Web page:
The robotic dog Spot, manufactured by Boston Dynamics, has been available for purchase since September 2019. As much as the invention has become an instantaneous phenomenon on the internet, many still wondered what would be the real practical utility for the technological quadruped that costs $74,500. Well, the Massachusetts Institute of Technology (MIT) seems to have a good answer to these questions.
Researchers from MIT and Brigham and Women’s Hospital intend to test the use of the Spot robot to monitor vital signs of potentially infectious patients, allowing healthcare workers to minimize their exposure to the novel Coronavirus. Using existing computer vision technologies, Dr. Spot is capable of measuring skin temperature, breathing rate, pulse rate, and blood oxygen saturation in healthy patients, from a distance of 2 meters.
Controlled by the handheld device, Dr. Spot also carries a tablet that allows doctors to ask patients about their symptoms without being in the same room. The researchers mounted four different cameras onto the robot, including an infrared camera and three monochromes cameras that filter out different wavelengths of light.
In addition, they developed algorithms that allow them to use the infrared camera to measure both elevated skin temperature and respiratory rate. For body temperature, the camera measures that of the skin on the face, and the algorithm correlates it with core body temperature. It also takes into account the ambient temperature and the distance between the camera and the patient, so that measurements can be taken from different distances, under different weather conditions, and still be accurate.
Infrared camera measurements can also be used to calculate patient’s breathing rate. As the patient inhales and exhales with a mask, their breath changes the temperature of the mask. Measuring this change in temperature allows you to calculate how fast the patient is breathing.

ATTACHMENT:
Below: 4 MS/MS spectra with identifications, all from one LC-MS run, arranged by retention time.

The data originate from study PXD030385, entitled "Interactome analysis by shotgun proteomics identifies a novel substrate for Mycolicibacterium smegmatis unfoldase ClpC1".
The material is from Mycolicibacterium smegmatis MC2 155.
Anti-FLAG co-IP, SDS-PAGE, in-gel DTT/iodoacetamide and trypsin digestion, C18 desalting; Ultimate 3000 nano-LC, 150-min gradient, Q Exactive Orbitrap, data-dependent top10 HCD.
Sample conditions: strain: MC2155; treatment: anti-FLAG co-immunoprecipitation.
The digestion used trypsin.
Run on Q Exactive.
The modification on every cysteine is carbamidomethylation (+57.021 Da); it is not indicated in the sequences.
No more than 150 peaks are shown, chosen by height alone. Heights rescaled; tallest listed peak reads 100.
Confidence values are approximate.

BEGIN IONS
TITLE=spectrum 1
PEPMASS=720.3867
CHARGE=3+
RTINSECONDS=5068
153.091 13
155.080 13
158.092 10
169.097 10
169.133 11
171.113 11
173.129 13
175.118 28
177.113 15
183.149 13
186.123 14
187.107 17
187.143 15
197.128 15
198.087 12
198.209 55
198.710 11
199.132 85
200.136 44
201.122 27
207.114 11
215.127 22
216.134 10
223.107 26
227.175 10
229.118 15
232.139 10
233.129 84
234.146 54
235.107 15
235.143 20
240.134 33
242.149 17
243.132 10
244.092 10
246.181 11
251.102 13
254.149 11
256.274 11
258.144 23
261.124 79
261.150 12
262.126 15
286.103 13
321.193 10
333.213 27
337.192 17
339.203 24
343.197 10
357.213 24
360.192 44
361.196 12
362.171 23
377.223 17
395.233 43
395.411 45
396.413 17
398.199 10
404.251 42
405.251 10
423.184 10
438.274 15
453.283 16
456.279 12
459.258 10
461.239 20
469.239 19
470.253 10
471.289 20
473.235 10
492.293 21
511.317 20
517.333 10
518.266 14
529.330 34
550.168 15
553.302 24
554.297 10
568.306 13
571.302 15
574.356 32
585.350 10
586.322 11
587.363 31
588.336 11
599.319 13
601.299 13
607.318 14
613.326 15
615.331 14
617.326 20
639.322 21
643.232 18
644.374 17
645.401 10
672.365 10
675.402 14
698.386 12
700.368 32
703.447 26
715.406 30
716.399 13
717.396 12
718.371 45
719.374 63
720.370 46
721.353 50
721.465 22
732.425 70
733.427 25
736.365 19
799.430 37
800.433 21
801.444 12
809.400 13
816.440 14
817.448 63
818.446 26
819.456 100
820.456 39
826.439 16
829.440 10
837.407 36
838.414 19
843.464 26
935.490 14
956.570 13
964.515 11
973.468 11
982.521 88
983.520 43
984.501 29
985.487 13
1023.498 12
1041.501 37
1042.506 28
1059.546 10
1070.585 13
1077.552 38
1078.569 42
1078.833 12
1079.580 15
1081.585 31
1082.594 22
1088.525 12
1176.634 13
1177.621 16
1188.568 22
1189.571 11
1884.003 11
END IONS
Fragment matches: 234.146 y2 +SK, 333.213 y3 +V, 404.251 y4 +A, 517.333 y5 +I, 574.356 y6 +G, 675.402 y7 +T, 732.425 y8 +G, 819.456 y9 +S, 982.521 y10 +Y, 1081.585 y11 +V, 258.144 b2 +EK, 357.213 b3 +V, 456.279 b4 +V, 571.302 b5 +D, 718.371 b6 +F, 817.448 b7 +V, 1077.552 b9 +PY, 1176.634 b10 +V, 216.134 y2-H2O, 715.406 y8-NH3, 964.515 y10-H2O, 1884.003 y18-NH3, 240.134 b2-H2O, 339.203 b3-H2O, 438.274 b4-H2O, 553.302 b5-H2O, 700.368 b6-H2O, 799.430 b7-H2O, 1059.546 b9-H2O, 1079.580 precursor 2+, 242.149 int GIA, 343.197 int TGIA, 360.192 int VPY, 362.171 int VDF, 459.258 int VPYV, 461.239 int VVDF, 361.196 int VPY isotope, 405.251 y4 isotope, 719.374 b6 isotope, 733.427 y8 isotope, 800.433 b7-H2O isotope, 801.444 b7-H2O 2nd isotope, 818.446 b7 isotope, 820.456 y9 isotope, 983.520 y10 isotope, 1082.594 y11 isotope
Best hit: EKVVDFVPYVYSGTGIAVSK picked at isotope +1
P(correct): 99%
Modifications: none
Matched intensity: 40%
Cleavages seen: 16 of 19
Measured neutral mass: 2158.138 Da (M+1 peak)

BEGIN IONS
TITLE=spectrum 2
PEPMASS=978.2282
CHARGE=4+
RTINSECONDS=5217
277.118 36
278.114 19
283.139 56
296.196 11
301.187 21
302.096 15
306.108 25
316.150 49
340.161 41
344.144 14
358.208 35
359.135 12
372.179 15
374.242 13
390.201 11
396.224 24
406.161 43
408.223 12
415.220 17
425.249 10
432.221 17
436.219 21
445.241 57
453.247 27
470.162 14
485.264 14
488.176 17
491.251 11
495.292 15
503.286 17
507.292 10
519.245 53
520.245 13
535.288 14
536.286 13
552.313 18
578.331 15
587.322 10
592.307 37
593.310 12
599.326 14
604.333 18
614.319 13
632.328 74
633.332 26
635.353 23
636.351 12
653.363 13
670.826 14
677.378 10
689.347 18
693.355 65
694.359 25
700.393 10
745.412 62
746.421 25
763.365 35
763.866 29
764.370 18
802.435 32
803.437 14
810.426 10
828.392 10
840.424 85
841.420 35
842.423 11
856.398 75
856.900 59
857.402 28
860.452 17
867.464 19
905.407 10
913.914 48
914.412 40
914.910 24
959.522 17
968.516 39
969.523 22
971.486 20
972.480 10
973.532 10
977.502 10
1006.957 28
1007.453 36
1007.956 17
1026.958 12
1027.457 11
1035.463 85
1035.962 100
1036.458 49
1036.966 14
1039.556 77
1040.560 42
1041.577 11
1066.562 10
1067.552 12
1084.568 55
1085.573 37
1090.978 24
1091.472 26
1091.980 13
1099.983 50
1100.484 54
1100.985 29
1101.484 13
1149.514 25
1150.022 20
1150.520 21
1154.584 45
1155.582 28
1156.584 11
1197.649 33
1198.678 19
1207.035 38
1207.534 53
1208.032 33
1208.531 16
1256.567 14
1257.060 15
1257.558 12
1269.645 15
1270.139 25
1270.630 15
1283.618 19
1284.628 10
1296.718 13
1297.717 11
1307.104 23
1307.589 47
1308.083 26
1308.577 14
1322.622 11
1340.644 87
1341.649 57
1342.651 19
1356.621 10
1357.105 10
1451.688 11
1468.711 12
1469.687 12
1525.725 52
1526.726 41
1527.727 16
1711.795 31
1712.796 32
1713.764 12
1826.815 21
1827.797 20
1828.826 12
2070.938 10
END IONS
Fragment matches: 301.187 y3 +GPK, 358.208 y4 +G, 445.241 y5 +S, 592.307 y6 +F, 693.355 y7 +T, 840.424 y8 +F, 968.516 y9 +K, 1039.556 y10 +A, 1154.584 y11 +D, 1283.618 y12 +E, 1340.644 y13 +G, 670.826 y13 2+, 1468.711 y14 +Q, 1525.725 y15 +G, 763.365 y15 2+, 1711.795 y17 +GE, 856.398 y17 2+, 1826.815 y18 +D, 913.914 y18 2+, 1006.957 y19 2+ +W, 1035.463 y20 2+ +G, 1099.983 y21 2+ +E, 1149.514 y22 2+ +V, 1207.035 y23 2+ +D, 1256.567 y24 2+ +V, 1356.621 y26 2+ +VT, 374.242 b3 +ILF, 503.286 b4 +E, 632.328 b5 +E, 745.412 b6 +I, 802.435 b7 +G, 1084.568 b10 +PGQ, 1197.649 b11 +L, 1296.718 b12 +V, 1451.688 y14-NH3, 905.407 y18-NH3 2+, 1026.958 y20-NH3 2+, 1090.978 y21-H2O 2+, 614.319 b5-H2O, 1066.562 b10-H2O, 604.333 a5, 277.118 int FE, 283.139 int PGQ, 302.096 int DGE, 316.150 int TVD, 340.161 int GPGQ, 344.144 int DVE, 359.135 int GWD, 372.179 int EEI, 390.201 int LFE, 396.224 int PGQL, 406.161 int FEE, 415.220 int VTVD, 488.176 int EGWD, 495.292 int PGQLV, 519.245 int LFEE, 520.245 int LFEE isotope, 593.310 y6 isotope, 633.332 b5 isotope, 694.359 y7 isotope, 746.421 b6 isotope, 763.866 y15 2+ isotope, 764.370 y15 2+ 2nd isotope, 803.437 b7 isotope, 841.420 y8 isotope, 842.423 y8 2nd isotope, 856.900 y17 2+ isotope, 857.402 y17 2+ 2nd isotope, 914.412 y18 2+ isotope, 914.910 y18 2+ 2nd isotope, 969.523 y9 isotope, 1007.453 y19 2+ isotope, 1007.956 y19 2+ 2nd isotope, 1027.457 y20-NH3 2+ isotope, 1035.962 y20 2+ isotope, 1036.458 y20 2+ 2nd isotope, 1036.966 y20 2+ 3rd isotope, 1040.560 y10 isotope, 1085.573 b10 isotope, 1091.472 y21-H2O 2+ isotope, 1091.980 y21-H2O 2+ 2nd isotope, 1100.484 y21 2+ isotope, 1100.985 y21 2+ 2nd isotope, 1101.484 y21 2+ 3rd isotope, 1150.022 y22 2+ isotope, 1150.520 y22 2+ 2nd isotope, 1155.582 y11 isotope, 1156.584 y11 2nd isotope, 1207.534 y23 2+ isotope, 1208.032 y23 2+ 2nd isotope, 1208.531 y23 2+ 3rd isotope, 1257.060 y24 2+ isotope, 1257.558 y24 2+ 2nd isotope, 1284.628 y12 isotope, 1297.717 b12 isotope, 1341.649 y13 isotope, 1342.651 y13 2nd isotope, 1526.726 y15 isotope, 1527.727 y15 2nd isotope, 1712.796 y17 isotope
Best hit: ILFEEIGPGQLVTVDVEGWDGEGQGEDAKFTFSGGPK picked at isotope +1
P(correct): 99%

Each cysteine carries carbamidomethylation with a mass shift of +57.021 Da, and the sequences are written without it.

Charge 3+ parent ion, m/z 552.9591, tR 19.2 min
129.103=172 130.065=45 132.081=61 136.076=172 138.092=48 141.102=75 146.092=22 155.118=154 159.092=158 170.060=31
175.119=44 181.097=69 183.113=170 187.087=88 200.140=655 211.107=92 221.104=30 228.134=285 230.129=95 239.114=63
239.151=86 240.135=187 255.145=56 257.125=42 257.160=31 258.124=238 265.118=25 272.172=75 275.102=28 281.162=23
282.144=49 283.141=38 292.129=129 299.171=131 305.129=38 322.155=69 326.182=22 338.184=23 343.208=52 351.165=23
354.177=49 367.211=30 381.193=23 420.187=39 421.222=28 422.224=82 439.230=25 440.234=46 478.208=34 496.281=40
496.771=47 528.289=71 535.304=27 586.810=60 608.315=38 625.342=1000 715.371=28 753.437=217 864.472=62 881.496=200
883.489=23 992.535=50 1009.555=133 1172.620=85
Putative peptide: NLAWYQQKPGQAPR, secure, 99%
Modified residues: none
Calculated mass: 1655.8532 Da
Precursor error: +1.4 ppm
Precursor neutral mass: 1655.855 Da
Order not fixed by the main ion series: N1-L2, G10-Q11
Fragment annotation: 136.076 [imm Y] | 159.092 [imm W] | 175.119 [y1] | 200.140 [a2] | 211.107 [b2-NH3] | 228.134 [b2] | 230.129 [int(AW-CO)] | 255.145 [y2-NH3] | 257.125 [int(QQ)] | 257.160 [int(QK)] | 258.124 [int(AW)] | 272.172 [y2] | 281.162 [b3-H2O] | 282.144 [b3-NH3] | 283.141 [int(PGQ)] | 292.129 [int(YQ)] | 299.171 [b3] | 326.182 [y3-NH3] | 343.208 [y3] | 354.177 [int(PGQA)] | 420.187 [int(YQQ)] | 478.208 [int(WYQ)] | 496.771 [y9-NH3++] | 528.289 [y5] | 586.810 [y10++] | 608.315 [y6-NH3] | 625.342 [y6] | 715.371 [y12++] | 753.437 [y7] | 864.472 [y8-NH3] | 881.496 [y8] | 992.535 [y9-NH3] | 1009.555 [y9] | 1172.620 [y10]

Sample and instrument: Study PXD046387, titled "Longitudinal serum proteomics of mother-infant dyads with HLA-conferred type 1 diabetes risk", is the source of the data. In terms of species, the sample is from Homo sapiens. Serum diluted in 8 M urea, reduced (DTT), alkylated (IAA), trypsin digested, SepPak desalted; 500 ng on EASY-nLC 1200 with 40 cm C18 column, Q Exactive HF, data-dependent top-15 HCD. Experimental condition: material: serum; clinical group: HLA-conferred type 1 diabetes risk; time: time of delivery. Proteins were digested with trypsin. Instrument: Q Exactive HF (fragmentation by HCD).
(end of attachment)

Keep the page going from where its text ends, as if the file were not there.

The three other cameras filter a different wavelength of light of 670, 810, and 880 nanometers. These lengths make it possible to measure the slight color changes that result when hemoglobin in blood cells binds to oxygen and flows through the blood vessels. In this way, they can calculate both the pulse rate and oxygen saturation in the blood.
“We didn’t really develop new technology to do the measurements,” says Henwei Huang, one of the lead authors of the study. “What we did is integrate them together very specifically for the COVID application, to analyze different vital signs at the same time.”
The researchers performed the measurements on healthy volunteers and are now making plans to test the robotic approach in people with COVID-19 symptoms. For the project to be used on a large scale, however, approval from the Food and Drug Administration (FDA) is required.
The Spot robot has already been used to monitor social distancing during the lockdown period. Also, from inspecting construction sites, operating as a “shepherd dog” in New Zealand farms to working on oil rigs, a number of uses are being explored for this robot dog.